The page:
TO CHEMICAL INTERACTIONS
From the dawn of reason, inquisitive people have looked at the magnificently diverse world around them and wondered. Some pondered its creation and purpose, others wondered about the usefulness of its riches, and there were those who contemplated the fundamental nature of all things tangible. It was this last disposition that led human enterprise into the vast sector of knowledge that we now call chemistry.
Chemistry is the systematic unveiling of the nature of matter—its properties, composition, and structure—and the energy dynamics that accompany matter transformations. Chemistry is also the intellectual process of uncovering the nature of matter and energy that contributes to the ever-expanding body of understanding we accept as chemical knowledge.
The earliest analysis of the composition of matter was at once simplistic and stunningly sophisticated. Twenty-five hundred years ago the Greek philosophers held that everything was composed of four elements: fire, air, earth, and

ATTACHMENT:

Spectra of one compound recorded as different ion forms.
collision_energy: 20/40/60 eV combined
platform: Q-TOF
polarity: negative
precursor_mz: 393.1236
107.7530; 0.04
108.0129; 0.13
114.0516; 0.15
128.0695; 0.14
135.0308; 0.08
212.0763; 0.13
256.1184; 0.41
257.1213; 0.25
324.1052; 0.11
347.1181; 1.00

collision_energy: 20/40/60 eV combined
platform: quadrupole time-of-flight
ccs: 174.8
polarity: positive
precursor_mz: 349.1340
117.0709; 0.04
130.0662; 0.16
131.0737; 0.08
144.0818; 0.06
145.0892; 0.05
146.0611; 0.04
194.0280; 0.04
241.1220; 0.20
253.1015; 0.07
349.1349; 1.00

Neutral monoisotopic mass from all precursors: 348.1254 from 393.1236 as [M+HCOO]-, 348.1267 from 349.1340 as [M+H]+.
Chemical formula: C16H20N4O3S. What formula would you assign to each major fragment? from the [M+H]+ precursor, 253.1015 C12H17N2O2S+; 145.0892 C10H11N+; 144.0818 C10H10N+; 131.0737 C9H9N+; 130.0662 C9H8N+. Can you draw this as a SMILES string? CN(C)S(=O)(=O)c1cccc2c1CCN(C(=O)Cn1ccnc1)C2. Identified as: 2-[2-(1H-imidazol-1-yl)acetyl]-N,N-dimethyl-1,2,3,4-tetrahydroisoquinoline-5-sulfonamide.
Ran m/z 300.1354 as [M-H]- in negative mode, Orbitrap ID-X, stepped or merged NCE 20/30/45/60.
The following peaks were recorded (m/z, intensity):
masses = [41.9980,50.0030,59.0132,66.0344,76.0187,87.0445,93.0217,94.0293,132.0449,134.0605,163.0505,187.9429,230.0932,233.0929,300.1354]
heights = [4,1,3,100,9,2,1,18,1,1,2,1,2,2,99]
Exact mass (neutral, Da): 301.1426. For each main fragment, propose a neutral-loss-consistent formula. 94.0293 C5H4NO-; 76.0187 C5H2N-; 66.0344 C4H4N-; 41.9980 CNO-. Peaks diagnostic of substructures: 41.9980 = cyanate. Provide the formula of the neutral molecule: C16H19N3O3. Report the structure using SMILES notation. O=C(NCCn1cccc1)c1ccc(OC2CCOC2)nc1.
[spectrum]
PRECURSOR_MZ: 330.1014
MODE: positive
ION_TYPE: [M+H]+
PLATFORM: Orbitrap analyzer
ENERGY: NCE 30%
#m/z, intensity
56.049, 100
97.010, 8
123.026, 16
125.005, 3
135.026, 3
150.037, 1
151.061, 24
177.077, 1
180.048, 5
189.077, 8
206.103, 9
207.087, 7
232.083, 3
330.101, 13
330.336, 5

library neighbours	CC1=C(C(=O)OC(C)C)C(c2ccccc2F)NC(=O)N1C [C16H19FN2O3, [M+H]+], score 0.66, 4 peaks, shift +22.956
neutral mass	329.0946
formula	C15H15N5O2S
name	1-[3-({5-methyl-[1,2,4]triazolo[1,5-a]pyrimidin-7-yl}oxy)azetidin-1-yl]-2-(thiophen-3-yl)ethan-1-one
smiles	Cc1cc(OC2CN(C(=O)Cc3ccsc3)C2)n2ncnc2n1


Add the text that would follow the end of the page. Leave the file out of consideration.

water. By tinkering with the elements and their proportions, the four could be forged into all the different materials in the world. In time this four-element model was pushed aside as more compelling models gained acceptance. But the
core idea that basic substances, when combined in certain proportions, produce all the forms of matter on Earth was sound. Interestingly, the four ancient elements, when considered from an energetics perspective, are solid (earth), liquid (water), gas (air), and energy (fire).
Today we understand matter on Earth to be composed of 90 elements. We accept that the nature of matter depends on the number and arrangement of atoms of those elements and the particular energy load carried by that association of atoms at a particular time.
So, we know it all? Hardly. The frontiers of chemistry, like most of science, are active, and like all interfaces between the known and the unknown, chemistry is exciting for those prepared to confront the challenges.